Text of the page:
But I will not participate in this blackout. It does nothing, helps no one, and carries the message that video games creates violence.
ragnor144 18th-Dec-2012 05:15 pm (UTC)
I can't claim a moral high ground here since I let my 10 year old play GTA 4 (she loves to use cheats to spawn helicopters and crash them where ever and shoot some pigeons - I watch how she plays) but is there a point besides trying to make yourself feel better by doing nothing? You might as well swear off the computer for a day since there are reports that the shooter destroyed his computer before the rampage. It would has as much connection and effect.
ohloverx 18th-Dec-2012 05:26 pm (UTC)
"Make yourself feel better by doing nothing" is a great way to put it because that is basically all this is.
wrestlingdog 18th-Dec-2012 05:29 pm (UTC)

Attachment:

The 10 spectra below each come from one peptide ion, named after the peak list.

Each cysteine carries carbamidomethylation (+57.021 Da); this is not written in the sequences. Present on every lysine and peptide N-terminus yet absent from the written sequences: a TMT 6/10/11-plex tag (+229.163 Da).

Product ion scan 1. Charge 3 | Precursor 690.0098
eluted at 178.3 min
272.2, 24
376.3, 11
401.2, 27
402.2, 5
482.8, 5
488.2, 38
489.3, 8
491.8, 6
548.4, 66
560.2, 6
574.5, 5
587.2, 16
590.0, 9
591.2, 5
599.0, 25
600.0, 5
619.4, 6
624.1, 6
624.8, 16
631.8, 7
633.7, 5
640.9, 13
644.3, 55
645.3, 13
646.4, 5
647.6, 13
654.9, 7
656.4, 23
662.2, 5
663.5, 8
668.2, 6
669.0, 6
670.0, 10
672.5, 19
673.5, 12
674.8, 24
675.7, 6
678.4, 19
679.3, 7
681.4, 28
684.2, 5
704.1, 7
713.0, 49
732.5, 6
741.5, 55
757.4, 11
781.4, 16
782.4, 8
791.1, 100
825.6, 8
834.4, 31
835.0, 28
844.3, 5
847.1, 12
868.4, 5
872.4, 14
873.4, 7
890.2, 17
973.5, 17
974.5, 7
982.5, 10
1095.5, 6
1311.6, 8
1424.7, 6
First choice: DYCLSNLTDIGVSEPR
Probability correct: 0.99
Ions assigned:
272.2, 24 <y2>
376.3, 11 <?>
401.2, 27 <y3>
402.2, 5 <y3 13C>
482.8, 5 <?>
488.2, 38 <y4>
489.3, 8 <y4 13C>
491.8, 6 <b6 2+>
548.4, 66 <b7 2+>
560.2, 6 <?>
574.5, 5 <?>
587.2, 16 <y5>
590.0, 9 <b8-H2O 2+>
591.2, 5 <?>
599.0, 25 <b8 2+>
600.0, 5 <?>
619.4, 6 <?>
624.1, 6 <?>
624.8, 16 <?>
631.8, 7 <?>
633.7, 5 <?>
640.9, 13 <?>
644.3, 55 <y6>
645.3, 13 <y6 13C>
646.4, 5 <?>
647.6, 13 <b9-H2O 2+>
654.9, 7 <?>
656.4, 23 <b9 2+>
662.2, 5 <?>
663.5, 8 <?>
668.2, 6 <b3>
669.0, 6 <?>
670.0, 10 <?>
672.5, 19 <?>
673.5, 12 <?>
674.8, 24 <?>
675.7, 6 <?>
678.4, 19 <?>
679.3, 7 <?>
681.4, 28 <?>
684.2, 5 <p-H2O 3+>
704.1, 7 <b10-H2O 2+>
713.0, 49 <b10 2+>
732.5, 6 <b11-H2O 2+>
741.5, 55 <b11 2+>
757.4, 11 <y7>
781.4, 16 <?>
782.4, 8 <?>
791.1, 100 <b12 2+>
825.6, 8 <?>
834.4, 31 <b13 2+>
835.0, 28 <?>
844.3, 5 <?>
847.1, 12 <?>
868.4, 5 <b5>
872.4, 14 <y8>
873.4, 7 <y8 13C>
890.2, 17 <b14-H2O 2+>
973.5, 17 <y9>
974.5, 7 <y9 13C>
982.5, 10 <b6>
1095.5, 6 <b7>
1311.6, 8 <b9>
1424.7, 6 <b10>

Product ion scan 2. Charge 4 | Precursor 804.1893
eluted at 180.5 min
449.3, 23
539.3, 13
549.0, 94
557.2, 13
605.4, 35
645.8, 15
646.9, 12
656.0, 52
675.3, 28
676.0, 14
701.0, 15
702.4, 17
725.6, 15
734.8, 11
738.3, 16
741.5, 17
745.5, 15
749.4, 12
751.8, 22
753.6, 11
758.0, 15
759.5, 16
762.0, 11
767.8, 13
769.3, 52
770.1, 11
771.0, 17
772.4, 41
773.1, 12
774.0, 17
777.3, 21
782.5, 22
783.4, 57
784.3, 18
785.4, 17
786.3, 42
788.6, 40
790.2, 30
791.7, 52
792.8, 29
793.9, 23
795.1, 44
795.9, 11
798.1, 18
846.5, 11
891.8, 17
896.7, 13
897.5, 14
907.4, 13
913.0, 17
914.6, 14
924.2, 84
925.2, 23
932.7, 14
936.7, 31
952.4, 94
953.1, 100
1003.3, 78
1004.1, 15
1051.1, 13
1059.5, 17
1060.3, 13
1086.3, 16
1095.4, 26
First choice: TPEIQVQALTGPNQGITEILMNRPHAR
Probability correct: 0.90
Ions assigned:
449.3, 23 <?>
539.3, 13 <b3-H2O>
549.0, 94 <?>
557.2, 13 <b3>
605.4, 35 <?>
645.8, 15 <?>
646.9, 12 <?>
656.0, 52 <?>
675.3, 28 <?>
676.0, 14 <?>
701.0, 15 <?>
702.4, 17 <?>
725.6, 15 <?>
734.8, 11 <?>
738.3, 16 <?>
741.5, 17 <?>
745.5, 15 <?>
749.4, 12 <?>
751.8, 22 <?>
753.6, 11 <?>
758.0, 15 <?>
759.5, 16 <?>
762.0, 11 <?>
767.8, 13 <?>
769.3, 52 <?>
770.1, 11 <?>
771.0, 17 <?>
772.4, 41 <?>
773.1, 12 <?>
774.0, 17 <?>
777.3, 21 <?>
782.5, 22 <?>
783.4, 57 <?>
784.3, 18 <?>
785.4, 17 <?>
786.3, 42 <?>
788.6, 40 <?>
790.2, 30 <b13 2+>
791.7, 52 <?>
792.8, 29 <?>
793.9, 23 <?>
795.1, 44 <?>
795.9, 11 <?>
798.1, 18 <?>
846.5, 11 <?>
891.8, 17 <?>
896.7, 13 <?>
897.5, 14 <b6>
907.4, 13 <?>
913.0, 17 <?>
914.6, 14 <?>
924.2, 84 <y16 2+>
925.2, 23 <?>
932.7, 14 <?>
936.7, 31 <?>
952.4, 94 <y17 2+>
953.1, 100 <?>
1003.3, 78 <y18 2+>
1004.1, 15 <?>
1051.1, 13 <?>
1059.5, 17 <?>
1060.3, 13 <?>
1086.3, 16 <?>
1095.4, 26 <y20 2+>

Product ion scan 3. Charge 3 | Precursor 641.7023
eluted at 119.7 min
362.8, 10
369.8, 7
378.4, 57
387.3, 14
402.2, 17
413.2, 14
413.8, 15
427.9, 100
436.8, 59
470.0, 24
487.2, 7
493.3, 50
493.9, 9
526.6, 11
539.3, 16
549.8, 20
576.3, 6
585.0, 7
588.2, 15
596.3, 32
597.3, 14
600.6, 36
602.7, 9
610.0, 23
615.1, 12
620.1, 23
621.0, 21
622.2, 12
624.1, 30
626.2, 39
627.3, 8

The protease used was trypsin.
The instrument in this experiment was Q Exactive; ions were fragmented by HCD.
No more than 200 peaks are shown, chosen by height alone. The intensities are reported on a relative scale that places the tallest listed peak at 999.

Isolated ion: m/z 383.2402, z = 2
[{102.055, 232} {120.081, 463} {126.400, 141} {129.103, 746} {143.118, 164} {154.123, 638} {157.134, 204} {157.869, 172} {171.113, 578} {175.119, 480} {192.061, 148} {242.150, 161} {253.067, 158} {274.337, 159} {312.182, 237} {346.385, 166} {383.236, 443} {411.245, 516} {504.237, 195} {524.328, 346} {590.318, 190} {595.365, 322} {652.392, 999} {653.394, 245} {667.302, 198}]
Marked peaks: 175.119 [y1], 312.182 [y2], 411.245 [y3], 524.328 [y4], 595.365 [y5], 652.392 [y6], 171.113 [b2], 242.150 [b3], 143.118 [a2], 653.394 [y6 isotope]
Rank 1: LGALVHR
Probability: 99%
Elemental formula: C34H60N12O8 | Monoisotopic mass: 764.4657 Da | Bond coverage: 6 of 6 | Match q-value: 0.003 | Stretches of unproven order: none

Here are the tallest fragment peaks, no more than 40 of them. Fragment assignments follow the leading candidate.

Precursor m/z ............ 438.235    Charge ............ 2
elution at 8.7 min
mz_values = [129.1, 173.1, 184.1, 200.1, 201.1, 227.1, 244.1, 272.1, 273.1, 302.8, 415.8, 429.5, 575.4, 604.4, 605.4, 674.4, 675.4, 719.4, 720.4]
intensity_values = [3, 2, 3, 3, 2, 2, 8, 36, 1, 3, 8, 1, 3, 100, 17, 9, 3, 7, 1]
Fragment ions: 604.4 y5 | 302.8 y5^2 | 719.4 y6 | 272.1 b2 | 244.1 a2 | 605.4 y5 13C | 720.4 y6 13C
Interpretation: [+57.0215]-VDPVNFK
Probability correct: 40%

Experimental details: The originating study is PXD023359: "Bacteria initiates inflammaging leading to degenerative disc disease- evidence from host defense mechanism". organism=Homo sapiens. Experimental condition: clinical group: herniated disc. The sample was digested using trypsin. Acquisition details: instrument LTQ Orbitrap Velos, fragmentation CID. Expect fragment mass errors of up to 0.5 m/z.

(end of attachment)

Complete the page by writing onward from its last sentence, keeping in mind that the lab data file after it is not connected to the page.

I appreciate people feeling the need to do something, but it makes me uncomfortable when video games become the boogeyman- because they've been blamed so many times before. I do think that these games sometimes go wayyy overboard as far as the level of gorn, but still... Even at the service I went to on Sunday, the priest- in an otherwise wonderful sermon about the tragedy- tried to argue that violent video games were to blame somehow.
layweed 18th-Dec-2012 05:33 pm (UTC)
Tbh, I think a lot of it is just..they probably don't have any first hand experience with it, or what it's like to grow up playing video games. So all they see is graphic violence on a monitor/tv and somehow believe that it changes people so drastically that they'll want to go out and commit the same actions?

Idk. Maybe not so much the second part, but I definitely believe a lot of it is just no firsthand experience.
mary_pickforded 18th-Dec-2012 06:21 pm (UTC)
This is stupid.
angelofdeath275 18th-Dec-2012 06:40 pm (UTC)
Nice intention but reeks of slactivism

Honestly people should focus on online gamer culture and how -ist it is than the ok video game = murderous asshole
lickety_split 18th-Dec-2012 06:43 pm (UTC)
Right?? How about a day of silence on XBox LIVE in honor of those that have to listen to all of that bullshit on all the other days??